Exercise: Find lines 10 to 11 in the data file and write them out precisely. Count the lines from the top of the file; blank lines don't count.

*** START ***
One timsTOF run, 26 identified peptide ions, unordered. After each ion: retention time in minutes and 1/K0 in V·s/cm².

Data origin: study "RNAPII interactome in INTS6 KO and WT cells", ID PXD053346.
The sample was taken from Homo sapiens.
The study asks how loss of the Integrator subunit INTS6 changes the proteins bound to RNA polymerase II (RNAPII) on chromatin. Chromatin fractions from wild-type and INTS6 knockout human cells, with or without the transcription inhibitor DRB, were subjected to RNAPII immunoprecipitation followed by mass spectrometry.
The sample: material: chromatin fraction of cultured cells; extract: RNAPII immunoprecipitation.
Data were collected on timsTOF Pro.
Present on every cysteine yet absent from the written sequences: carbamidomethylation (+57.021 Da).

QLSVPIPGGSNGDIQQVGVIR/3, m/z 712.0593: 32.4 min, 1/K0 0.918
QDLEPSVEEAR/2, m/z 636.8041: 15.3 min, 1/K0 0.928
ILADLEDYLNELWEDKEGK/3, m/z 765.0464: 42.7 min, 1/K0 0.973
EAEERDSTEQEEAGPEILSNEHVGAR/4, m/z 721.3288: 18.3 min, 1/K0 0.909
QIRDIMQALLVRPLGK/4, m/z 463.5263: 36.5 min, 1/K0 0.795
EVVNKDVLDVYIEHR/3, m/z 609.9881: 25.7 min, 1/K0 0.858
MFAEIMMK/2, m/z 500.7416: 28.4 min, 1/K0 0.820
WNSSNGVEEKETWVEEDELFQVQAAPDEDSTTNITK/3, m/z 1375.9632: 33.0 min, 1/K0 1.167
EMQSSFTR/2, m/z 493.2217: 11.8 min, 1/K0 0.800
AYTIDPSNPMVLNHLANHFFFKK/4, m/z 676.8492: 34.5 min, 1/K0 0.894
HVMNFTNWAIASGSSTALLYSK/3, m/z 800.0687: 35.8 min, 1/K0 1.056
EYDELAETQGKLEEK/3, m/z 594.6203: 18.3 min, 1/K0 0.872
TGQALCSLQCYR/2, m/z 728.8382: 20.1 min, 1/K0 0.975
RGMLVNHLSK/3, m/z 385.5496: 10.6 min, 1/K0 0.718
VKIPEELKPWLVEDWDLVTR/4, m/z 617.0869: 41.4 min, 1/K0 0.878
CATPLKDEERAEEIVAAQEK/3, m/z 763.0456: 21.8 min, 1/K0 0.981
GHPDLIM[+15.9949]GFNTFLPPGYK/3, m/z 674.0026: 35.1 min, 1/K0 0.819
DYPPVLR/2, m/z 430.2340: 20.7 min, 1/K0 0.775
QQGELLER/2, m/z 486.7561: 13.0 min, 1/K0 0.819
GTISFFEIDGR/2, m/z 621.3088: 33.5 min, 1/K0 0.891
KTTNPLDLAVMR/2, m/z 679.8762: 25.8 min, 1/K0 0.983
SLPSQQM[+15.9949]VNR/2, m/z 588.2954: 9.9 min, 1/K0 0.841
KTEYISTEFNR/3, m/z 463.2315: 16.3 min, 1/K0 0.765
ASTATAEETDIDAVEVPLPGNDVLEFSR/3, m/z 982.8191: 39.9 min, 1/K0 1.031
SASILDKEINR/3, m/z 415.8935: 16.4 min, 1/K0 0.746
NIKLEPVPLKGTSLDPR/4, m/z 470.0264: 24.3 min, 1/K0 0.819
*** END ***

ILADLEDYLNELWEDKEGK/3, m/z 765.0464: 42.7 min, 1/K0 0.973
EAEERDSTEQEEAGPEILSNEHVGAR/4, m/z 721.3288: 18.3 min, 1/K0 0.909